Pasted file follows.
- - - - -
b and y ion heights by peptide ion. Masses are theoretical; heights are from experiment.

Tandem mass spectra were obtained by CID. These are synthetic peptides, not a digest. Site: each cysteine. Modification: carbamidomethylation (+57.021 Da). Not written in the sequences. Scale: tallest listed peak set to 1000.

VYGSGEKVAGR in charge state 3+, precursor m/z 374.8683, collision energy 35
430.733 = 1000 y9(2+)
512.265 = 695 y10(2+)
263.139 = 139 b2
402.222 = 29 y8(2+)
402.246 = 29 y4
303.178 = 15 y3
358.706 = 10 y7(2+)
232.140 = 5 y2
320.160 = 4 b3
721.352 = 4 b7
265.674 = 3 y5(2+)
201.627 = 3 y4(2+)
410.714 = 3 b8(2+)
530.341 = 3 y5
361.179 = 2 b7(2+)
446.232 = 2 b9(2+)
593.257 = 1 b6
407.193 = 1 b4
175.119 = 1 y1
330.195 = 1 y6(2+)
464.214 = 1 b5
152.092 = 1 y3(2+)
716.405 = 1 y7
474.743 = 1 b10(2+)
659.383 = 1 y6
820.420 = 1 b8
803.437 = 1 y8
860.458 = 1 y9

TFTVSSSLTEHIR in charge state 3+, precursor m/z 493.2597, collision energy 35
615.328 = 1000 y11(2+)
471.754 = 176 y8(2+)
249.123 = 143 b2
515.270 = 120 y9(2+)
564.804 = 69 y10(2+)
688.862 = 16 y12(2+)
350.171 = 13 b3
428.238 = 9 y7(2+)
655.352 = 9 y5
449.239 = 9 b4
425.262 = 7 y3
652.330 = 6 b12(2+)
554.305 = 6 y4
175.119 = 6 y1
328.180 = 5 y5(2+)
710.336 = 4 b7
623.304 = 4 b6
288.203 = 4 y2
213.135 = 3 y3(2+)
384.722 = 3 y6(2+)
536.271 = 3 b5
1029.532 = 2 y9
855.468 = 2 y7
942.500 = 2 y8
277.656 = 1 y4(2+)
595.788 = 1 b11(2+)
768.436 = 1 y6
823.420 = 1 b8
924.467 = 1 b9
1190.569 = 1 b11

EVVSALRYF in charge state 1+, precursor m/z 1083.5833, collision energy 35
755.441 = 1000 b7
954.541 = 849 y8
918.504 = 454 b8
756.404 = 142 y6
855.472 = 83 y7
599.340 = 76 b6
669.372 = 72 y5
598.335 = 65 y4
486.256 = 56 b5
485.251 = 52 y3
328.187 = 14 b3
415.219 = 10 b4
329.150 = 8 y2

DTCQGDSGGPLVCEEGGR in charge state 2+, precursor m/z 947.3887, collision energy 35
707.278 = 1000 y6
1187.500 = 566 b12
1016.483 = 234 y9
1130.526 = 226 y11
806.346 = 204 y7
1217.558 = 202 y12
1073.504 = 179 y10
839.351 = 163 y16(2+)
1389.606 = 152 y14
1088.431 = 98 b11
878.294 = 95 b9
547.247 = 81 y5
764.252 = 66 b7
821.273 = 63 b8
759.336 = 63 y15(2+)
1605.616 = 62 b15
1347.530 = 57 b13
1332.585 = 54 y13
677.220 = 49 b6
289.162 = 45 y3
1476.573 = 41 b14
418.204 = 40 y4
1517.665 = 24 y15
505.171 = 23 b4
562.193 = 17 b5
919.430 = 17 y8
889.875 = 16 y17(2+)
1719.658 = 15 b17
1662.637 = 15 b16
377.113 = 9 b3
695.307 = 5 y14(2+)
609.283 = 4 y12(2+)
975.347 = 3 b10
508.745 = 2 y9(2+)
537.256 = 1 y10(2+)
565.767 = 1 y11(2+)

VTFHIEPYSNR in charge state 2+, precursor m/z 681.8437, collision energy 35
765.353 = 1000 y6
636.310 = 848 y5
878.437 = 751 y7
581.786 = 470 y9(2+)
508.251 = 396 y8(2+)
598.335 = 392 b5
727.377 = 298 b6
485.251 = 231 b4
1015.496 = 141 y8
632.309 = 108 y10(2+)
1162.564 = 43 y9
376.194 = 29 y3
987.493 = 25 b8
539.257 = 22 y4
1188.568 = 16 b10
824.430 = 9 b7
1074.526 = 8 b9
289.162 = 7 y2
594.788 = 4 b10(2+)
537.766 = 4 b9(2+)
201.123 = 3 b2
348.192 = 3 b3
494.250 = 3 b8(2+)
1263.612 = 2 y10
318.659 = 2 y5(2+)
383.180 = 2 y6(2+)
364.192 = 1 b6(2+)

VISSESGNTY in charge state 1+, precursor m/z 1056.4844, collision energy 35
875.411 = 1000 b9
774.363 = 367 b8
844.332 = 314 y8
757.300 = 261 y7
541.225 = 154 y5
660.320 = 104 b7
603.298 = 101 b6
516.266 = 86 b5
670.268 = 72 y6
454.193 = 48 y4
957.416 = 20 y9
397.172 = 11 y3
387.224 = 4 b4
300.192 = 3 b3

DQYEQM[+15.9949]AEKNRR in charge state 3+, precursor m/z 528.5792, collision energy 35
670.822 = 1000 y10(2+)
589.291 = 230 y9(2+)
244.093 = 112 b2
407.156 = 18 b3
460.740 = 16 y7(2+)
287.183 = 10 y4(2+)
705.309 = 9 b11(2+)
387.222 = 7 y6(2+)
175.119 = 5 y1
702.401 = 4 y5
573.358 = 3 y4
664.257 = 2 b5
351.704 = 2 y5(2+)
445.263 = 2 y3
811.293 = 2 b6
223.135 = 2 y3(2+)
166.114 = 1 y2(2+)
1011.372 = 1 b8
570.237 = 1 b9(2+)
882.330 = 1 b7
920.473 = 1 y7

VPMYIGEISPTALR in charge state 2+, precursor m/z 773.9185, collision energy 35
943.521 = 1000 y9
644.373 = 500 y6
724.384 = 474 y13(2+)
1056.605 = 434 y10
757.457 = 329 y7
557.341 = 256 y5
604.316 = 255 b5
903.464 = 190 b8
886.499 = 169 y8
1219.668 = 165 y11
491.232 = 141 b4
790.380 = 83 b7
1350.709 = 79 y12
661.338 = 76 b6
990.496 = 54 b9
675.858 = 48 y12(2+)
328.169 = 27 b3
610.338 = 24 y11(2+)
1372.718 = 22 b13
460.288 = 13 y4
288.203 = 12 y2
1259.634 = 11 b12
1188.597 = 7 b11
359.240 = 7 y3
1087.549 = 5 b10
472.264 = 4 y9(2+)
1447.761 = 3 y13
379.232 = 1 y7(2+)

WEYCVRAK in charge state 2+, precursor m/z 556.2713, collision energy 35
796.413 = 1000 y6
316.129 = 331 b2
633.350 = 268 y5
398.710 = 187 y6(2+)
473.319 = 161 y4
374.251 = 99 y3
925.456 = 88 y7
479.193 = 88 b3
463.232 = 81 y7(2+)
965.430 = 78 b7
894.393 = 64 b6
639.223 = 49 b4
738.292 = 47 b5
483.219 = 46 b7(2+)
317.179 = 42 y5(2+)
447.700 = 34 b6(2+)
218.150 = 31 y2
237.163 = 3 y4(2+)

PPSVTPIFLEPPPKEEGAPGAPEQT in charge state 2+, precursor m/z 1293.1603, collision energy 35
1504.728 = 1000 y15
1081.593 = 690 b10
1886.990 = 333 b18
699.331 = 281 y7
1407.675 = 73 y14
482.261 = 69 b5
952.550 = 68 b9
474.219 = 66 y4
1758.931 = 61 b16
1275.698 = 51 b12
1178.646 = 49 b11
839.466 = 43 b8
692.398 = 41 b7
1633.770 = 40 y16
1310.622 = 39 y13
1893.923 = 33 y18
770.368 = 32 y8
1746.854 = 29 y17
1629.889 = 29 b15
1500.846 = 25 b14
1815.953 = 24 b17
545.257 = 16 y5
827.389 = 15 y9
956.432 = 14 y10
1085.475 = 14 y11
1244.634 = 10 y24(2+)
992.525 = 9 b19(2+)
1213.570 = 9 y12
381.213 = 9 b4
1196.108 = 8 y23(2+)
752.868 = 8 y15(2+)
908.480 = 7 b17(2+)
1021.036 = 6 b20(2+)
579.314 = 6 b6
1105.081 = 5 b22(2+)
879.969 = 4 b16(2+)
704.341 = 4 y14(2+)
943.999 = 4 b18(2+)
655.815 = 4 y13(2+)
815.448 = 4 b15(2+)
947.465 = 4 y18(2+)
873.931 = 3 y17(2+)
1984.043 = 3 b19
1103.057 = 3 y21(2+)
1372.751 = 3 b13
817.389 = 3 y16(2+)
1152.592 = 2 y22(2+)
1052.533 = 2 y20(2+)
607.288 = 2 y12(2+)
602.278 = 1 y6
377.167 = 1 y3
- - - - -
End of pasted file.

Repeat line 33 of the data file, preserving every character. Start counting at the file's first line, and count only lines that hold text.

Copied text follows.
615.328 = 1000 y11(2+)